Easy Guide to Stop Dissociating

Easy Guide to Stop Dissociating
Dissociating can feel extremely scary and overwhelming. 

It can feel like we are out of control, or maybe we don't even know we dissociated until after the fact.

So what is dissociation? 

And how do make it stop?  

Read ahead to find out more about coping skills for dissociation!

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What is Dissociation?

Before we can figure out how to stop disassociating, let's get clear on what disassociation is.

According to Psychiatry.org, dissociation is a disconnection between a person's thoughts, memories, feelings, actions, or sense of who he or she is."

Dissociation is affiliated with the freeze response and can happen during a traumatic experience that may otherwise be too much to bear whether physically, emotionally, or both.

Following a trauma, if we are unable to re-establish safety, our brain may continue to search for imminent threats.

When we get triggered, we may experience some of the same symptoms we experienced during the original trauma. 

Signs of Dissociation

Below are some indicators you may experience dissociation:

-feeling foggy

-feeling numb

-unable to focus

-becoming tired/spacey

-missing or forgetting up to hours (or even days at a time)

For more severe cases, people may experience:

-depersonalization-feeling like you are out of your body

-derealization-feeling like the world around you is not real

It is important to note that we all dissociate to some degree. 

Have you ever pulled into your driveway and realize you don't remember the drive at all? 

To an extent, "spacing out" it is normal. 

When it is persistent and affects our daily functioning, we should start using  coping skills for dissociation. 

4-Step Guide to Stop Dissociation

  1. Make a trigger log
    Start by recognizing when you dissociate.
    What happened right before you dissociated? After you become grounded, write it down in your log, as well as what dissociation felt like for you this time.
  2.  Try out some coping skills
    Coping skills for dissociation that are grounding are essential to making it through dissociative experience.
    Grounding, in this sense, means bringing you back to your body. Instead of feeling floaty/spacey, you will begin to feel grounded to the Earth.
    The right grounding tools should do one or both of these things:
    -Bring you back into the present moment
    -Slowly re-awaken your nervous system

    A great way to do this is by using at least one of your 5 senses.'

    Some examples of coping skills for dissociation are:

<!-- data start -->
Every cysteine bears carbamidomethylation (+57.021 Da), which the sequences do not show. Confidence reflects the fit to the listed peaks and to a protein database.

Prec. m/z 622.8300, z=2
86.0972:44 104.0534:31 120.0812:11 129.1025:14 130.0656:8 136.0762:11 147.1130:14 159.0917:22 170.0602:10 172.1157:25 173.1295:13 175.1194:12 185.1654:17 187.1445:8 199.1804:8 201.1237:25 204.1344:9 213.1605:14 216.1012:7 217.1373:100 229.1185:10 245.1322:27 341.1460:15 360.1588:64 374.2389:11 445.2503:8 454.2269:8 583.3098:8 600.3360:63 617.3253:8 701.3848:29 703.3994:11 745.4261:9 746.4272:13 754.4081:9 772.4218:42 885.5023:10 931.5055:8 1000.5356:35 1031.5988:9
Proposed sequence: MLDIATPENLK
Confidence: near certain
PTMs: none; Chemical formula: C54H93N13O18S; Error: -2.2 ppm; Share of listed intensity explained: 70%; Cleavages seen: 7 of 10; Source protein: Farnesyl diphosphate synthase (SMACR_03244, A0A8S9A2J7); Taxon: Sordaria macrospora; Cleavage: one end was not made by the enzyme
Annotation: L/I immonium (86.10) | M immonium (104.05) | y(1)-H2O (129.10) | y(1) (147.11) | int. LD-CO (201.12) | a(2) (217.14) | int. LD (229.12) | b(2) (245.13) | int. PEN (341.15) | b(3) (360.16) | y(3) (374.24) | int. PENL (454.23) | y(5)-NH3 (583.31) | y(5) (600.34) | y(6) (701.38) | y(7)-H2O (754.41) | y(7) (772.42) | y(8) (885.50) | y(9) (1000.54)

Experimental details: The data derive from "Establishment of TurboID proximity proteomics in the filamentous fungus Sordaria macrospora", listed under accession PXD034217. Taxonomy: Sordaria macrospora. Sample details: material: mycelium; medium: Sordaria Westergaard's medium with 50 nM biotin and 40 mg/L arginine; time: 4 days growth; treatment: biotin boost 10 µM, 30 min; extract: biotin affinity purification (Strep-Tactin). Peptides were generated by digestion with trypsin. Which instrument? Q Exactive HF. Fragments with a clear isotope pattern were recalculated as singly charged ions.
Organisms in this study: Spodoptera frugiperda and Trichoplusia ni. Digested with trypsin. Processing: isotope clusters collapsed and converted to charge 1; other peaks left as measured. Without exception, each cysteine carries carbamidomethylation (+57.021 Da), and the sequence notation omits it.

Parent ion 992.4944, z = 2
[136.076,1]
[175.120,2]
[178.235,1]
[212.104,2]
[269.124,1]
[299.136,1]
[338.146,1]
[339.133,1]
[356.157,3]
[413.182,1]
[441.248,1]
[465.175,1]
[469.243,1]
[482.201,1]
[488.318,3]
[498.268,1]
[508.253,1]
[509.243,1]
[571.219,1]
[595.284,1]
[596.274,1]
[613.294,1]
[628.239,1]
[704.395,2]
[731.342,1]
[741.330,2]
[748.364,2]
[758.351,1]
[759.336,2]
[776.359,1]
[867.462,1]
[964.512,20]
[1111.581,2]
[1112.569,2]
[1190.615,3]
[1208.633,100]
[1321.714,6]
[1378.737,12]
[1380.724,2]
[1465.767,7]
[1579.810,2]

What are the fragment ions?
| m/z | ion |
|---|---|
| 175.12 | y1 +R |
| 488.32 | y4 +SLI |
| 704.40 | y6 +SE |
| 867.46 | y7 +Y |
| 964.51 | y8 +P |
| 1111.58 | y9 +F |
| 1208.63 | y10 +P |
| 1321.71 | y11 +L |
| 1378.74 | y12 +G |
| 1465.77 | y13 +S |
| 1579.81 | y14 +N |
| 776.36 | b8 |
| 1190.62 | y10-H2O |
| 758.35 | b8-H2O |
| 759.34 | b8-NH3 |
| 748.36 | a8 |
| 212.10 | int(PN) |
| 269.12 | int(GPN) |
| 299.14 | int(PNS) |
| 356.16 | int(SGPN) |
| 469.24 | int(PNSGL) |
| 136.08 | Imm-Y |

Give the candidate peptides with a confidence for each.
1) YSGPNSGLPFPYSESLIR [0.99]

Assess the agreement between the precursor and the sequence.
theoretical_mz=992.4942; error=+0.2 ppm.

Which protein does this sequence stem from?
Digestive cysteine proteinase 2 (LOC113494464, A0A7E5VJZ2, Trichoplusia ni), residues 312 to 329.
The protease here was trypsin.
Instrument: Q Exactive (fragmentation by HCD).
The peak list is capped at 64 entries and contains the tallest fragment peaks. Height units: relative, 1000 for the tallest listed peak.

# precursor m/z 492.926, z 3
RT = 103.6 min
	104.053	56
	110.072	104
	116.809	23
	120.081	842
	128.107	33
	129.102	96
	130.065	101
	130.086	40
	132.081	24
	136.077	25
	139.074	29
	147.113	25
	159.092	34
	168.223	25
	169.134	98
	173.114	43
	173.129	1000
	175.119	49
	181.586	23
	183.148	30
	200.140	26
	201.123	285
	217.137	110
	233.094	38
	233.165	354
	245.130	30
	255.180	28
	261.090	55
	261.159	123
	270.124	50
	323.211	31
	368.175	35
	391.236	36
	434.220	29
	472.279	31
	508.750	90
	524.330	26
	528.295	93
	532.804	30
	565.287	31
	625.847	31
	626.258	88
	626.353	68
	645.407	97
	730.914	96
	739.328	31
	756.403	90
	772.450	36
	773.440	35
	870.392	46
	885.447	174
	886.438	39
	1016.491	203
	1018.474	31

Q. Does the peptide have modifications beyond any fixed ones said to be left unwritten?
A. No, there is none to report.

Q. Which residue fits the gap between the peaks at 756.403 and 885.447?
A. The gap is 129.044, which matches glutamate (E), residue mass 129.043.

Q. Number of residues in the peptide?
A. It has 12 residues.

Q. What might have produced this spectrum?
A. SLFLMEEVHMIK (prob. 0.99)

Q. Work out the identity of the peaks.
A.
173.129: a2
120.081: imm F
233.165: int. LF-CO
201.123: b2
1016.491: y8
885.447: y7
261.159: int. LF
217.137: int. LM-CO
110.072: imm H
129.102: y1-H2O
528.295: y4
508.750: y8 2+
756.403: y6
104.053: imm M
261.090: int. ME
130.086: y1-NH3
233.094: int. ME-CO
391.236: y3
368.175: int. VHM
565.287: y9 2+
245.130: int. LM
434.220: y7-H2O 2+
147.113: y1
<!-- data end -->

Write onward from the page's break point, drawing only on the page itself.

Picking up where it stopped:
-Play with a fidget toy
    -Smell something with a calming/pleasant scent (ex. Essential oil, favorite candle)
     -Listen to calming music
    -Eat a sour candy
    -Gently splash your face with cold water
    -Play a challenging game or complete a puzzle
    -Go for a walk
    -Find a grounding stone to carry with you

  3. Pick your top 5 coping skills for dissociation and fill an easy to carry bag with the items (or a reminder to use one of the skills)
    Carry your tools with you whenever possible. Put them in your purse, backpack, or workbag.
  4. Use 3-5 skills when triggered. Continue to use them for as long as you need (sometimes it can take up to 20 minutes or more!) until you start to see things more clearly, feel the sensations in your body, and think more clearly.

Conclusion

Dissociating is a frightening and disorienting trauma response

However, there are coping skills for dissociation for when you start to feel spacey or numb. 

Remember to carry your grounding toolbox wherever you go. 

You can even use your tools when you're not triggered too…it'll make you more likely to use them in moments of need! 

Resources 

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Comments 1

Guest - DG on Nov 22nd, 2023

I love the idea of a trigger log! I tend to view things as random when really, if I'd pay attention, I'd likely notice triggers and trends. I was also reading in another post (https://debpreston.com/how-to-stop-dissociating/ if you're interested) that just generally taking care of your health (exercise, sleep, nutrition, etc) will help to decrease occurrences, so I'm going to try to zero in on my general health too!

I love the idea of a trigger log! I tend to view things as random when really, if I'd pay attention, I'd likely notice triggers and trends. I was also reading in another post (https://debpreston.com/how-to-stop-dissociating/ if you're interested) that just generally taking care of your health (exercise, sleep, nutrition, etc) will help to decrease occurrences, so I'm going to try to zero in on my general health too!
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April 17th, 2024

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